Geoff Kelly Wine Reviews
Independent reviews of some local and imported wines available in New Zealand, including earlier vintages.

Geoff Kelly,  MSc Hons

On 16 July 2020,  Jean-Christophe Poizat,  co-founder / owner of wine-merchant Maison-Vauron,  Auckland,  ventured south into a chilly Wellington,  to present a tasting of ‘affordable’ 2016 and 2015 Bordeaux wines imported by his company.  This tasting was at the invitation of their Wellington agents Regional Wines & Spirits,  near the Basin Reserve.  Jean-Christophe was at his most eloquent and beguiling,  and the attendees very much liked his style and approach.  Interestingly,  he implied that when presenting tastings in Wellington,  he had to do a little more preparation on technical details for the wines,  compared with in Auckland.  Speaking personally however,  I found it very hard to taste accurately in such a convivial setting,  and could not wait to set the wines out again,  in the quiet of home.

Jean-Christophe's goal was to introduce wines from the main districts of Bordeaux,  and to the extent only 10 wines allow,  highlight the contrast between the 2015 and 2016 vintages.  The latter point emerged very successfully.  As with the better 2016 Southern Rhone Valley wines which I have tasted more of,  the better 2016 Bordeaux were clearly much more aromatic and fresh wines of great precision and varietal accuracy,  which would be a delight to have in one’s cellar.  Brief impressions of the wines follow.

The nett impression I took from this tasting is how dramatically wine-making standards have improved in Bordeaux,  over the last 50 years.  The flow-back of technology from the New World has made an enormous difference,  augmenting the best of French tradition in,  for example,  cropping rates,  and hence the body,  dry extract and mouthfeel of the finished wine.  The clearest example in this set is the second wine of Calon Segur.  Second wines were often very poor indeed,  a generation (and two) ago.  This Le Marquis wine however,  has the concentration and gravitas of many a grand vin.  Exciting.


2019  Ch Grand Verdus Blanc
Sadirac,  Entre-Deux-Mers,  Bordeaux,  France:  12.5%;  $24   [ screwcap;  cepage SB 60,  Se 30,  muscadelle 10,  grown on gravels,  clay and some limestone;  cool night-harvest of the fruit,  sorting table,  long cool fermentations,  then elevation said to be all in s/s for 5 months,  on lees with batonnage;  www.chateaulegrandverdus.com ]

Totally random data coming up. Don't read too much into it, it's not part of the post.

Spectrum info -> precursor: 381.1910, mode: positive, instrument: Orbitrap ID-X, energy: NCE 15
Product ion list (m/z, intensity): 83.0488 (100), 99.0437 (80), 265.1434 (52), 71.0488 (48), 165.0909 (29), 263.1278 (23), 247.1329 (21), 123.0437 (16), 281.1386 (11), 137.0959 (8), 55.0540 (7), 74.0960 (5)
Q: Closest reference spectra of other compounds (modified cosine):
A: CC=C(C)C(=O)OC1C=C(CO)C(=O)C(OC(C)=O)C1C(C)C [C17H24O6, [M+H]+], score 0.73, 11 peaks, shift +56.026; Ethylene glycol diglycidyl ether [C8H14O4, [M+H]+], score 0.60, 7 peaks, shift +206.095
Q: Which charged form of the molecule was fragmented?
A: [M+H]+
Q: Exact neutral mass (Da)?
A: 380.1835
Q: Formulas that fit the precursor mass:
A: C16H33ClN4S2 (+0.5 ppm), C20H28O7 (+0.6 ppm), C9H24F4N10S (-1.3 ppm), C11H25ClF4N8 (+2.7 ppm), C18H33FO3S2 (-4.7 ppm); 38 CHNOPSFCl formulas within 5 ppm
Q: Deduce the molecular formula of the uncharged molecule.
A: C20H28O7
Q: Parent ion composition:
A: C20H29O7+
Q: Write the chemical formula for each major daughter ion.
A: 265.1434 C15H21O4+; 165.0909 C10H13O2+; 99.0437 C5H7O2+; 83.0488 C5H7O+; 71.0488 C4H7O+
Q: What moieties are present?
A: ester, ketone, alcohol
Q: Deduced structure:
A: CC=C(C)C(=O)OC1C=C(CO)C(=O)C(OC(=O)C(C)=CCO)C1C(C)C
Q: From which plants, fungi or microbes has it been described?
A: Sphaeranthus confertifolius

Elegant lemon.  Bouquet is wonderfully clean and exciting,  such a contrast to anybody brought up on the dreadful Bordeaux white wines of the 1960s and 1970s,  when reduced sulphur was almost ubiquitous.  Here instead are lovely slightly aromatic pepino,  greengage and English gooseberry aromas,  effortlessly complexed by a very clean lees autolysis input.  Palate is a total contrast to the great majority of New Zealand sauvignon blancs,  the wine immediately having perceptible body / dry extract,  and thus being even  better with food than the New Zealand wines.  Thus far,  New Zealand sauvignon blanc has achieved its success on its dramatic varietal freshness and obvious character.  But to the informed taster,  body and palate satisfaction have all too often been lacking.  Happily the remedy for New Zealand winemakers is obvious … but rather many are reluctant to adopt it.  This is a model Bordeaux blanc,  to cellar up to 10 years.  The lees autolysis work is so good,  that in terms of both bouquet and palate complexity,  the wine hints at a barrel fermentation component.  The winery doesn't admit to it,  however.  GK 07/20

2016   Ch Anthonic
2016  Ch Fonbel
2015  Ch  Grand-Puy-Lacoste
2016  Ch Lagrange
2016  Le Marquis de Calon Segur
  2016  Ch du Seuil
2015  Ch Taillefer
2015  Ch du Tertre
2016  Ch La Tour Carnet
Saint-Julien Third Growth,  Bordeaux,  France:  13.5%;  $157   [ cork 50mm;  cepage varies with the year but c. CS 67%,  Me 28,  PV 5,  planted at an average of 8,750 vines / ha,  on deep gravels;  all hand-picked,  2016 cropped at 6 t/ha = 2.4 t/ac,  optical sorting of berries;  cuvaison to 21 days,  21 months in barrel 60% new;  consultant Eric Boissenot;  noted for being the largest of the Medoc classed growths,  with 110 ha of red grapes;  quality transformed since the take-over by Suntory,  Japan,  in 1983;  Neal Martin considers this 2016 ‘certainly is one of the most expressive Lagrange that I have tasted’;  production averages 23,000 x 9-litre cases;  www.chateau-lagrange.com ]
Ruby,  carmine and velvet,  a ‘perfect’ young claret / cabernet / merlot colour,  the second deepest wine.  And the bouquet is near-perfect too,  vibrant yet soft,  exciting with nearly-violets dusky floral qualities,  on sensational fresh cassisy berry totally dominant over beautiful oak handling,  with soft and gentle cedary hints far below.  Palate immediately has texture and mouth-feel,  like the Bordeaux Blanc so different from so many New Zealand Cabernet / Merlots,  again reflecting a cropping rate leading to quality and dry extract in the wine.  Cassis from the perfectly ripe cabernet sauvignon dominates,  fleshed out by merlot.  This is a beautiful,  velvety cabernet / merlot wine,  not big but of a quality all New Zealand cabernet makers should be tasting (and cellaring) regularly.  Cellar 10 – 30 years.  GK 07/20